Bowel obstruction surgery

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Bowel obstruction Microchapters


Patient Information


Historical Perspective




Differentiating Bowel obstruction from other Diseases

Epidemiology and Demographics

Risk Factors


Natural History, Complications and Prognosis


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Editor-In-Chief: C. Michael Gibson, M.S., M.D. [1];Associate Editor(s)-in-Chief: Hadeel Maksoud M.D.[2]


The mainstay of treatment for bowel obstruction is surgical. Surgery is specifically indicated for complicated bowel obstruction. Complications include: Complete obstruction, closed-loop obstruction, bowel ischemia, necrosis, and perforation.



Indications based upon complicated clinical presentation

Indications based upon image findings

Indications based on a point system

  • A score of more than or equal to 3 indicates surgery, each criterion is allotted one point:

Bowel obstruction in Children

  • Fetal and neonatal bowel obstructions are often caused by an intestinal atresia where there is a narrowing or absence of a part of the intestine.
  • These atresias are often discovered before birth via a sonogram and treated with using laparotomy after birth.
  • If the area affected is small then the surgeon may be able to remove the damaged portion and join the intestine back together.
  • In instances where the narrowing is longer, or the area is damaged and cannot be used for a period of time, a temporary stoma may be placed.

Bowel obstruction in cancer patients

  • Patients with malignancy experience bowel obstruction due to:
  • On average, one third of patients have been found to experience bowel obstruction because of benign adhesions, otherwise the obstructions are often inoperable.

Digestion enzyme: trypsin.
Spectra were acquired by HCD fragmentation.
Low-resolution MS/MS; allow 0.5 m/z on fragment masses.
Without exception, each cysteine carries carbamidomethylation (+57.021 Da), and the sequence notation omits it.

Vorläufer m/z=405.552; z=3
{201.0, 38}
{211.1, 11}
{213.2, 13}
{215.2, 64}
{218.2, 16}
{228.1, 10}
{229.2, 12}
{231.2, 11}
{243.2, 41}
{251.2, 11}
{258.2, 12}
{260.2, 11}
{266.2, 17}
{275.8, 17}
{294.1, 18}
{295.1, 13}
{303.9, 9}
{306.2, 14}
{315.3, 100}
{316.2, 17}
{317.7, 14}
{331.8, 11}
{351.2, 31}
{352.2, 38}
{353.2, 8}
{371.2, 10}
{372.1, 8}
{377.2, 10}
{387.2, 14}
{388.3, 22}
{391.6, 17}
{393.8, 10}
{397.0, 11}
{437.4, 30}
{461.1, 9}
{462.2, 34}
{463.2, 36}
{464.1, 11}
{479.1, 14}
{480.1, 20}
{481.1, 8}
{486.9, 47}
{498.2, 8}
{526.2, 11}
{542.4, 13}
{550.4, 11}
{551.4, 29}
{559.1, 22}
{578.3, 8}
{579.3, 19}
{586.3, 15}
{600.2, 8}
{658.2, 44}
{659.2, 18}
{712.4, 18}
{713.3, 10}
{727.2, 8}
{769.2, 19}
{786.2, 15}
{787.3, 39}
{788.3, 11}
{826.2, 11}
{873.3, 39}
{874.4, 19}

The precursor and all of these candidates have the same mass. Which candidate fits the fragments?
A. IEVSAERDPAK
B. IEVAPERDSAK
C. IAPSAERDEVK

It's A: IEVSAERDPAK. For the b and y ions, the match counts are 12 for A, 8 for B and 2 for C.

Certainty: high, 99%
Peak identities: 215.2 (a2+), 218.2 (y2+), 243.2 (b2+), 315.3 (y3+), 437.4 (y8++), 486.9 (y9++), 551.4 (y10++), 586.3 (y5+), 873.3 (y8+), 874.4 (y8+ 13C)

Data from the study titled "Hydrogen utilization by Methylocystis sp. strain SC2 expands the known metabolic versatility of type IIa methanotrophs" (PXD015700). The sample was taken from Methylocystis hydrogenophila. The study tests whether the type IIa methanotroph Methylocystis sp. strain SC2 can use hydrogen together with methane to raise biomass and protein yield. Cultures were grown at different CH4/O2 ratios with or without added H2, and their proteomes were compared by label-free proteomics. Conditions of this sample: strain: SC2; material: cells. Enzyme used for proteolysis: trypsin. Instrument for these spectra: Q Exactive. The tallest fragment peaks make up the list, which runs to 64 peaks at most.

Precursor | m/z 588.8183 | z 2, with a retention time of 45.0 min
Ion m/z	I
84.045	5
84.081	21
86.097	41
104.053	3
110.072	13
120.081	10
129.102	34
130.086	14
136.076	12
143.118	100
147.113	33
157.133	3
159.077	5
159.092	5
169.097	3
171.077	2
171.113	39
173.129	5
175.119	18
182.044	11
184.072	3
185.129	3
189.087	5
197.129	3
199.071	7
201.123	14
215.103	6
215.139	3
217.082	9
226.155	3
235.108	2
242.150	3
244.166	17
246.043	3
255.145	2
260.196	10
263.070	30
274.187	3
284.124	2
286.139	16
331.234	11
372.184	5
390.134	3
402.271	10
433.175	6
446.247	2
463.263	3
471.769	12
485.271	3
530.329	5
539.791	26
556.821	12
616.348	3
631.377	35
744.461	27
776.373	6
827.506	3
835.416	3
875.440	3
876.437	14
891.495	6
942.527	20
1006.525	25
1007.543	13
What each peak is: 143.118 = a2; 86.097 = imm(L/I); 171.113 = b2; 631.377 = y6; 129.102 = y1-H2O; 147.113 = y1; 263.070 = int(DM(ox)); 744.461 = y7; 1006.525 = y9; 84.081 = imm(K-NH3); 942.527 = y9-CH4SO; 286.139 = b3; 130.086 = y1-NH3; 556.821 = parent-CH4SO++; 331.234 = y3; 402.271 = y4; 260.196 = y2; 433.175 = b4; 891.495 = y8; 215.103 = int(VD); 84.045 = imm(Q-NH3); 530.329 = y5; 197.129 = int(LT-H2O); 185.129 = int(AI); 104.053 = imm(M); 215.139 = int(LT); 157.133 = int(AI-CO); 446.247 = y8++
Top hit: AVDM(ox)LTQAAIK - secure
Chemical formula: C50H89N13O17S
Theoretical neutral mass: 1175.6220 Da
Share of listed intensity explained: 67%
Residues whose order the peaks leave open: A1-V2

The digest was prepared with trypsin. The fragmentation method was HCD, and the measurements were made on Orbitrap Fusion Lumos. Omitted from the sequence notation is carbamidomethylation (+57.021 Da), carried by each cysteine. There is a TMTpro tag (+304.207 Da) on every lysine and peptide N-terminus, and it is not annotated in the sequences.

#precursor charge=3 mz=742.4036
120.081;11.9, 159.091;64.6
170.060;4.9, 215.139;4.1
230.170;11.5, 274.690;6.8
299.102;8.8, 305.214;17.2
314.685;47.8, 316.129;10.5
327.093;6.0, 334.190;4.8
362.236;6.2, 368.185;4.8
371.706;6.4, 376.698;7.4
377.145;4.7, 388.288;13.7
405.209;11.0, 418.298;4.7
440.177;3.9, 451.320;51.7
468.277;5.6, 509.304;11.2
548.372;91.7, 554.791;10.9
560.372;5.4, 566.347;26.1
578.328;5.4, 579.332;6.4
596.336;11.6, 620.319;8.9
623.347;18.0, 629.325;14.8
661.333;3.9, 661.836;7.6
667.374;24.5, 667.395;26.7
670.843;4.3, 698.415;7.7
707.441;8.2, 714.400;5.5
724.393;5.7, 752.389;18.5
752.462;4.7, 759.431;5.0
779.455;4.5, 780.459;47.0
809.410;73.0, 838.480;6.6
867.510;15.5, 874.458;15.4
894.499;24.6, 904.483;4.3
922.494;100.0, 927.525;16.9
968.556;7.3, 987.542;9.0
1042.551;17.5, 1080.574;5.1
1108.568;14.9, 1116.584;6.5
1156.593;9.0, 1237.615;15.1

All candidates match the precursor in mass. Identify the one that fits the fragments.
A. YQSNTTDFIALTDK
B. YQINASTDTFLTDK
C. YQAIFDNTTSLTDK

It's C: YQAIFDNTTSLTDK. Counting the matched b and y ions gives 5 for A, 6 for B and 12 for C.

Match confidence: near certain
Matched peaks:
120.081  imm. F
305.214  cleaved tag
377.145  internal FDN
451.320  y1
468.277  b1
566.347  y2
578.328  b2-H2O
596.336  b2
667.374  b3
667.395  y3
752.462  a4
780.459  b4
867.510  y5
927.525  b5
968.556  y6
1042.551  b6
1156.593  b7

• If a cancer patient is in remission then the likelihood of a benign adhesion increases.
  • If a cancer patient is not in remission then the likelihood of recurrent cancer increases, meaning that the obstruction is inoperable.
  • A cancer patient may undergo a trial of non-operative management if they do not meet the indications for surgery.

Palliative surgery

Alternatives to surgery


  1. Chen JH, Huang TC, Chang PY, Dai MS, Ho CL, Chen YC, Chao TY, Kao WY (2014). "Malignant bowel obstruction: A retrospective clinical analysis". Mol Clin Oncol. 2 (1): 13–18. doi:10.3892/mco.2013.216. PMC 3915666. PMID 24649301.
  2. Butler JA, Cameron BL, Morrow M, Kahng K, Tom J (1991). "Small bowel obstruction in patients with a prior history of cancer". Am. J. Surg. 162 (6): 624–8. PMID 1727026.
  3. Tang E, Davis J, Silberman H (1995). "Bowel obstruction in cancer patients". Arch Surg. 130 (8): 832–6, discussion 836–7. PMID 7632142.
  4. Dalal KM, Gollub MJ, Miner TJ, Wong WD, Gerdes H, Schattner MA, Jaques DP, Temple LK (2011). "Management of patients with malignant bowel obstruction and stage IV colorectal cancer". J Palliat Med. 14 (7): 822–8. doi:10.1089/jpm.2010.0506. PMID 21595546.
  5. Oyasiji T, Angelo S, Kyriakides TC, Helton SW (2010). "Small bowel obstruction: outcome and cost implications of admitting service". Am Surg. 76 (7): 687–91. PMID 20698371.
  6. Diaz JJ, Bokhari F, Mowery NT, Acosta JA, Block EF, Bromberg WJ, Collier BR, Cullinane DC, Dwyer KM, Griffen MM, Mayberry JC, Jerome R (2008). "Guidelines for management of small bowel obstruction". J Trauma. 64 (6): 1651–64. doi:10.1097/TA.0b013e31816f709e. PMID 18545135.
  7. Paul Olson TJ, Pinkerton C, Brasel KJ, Schwarze ML (2014). "Palliative surgery for malignant bowel obstruction from carcinomatosis: a systematic review". JAMA Surg. 149 (4): 383–92. doi:10.1001/jamasurg.2013.4059. PMC 4030748. PMID 24477929.
  8. Richards WO, Williams LF (1988). "Obstruction of the large and small intestine". Surg. Clin. North Am. 68 (2): 355–76. PMID 3279551.
  9. Ripamonti C, De Conno F, Ventafridda V, Rossi B, Baines MJ (1993). "Management of bowel obstruction in advanced and terminal cancer patients". Ann. Oncol. 4 (1): 15–21. PMID 8435356.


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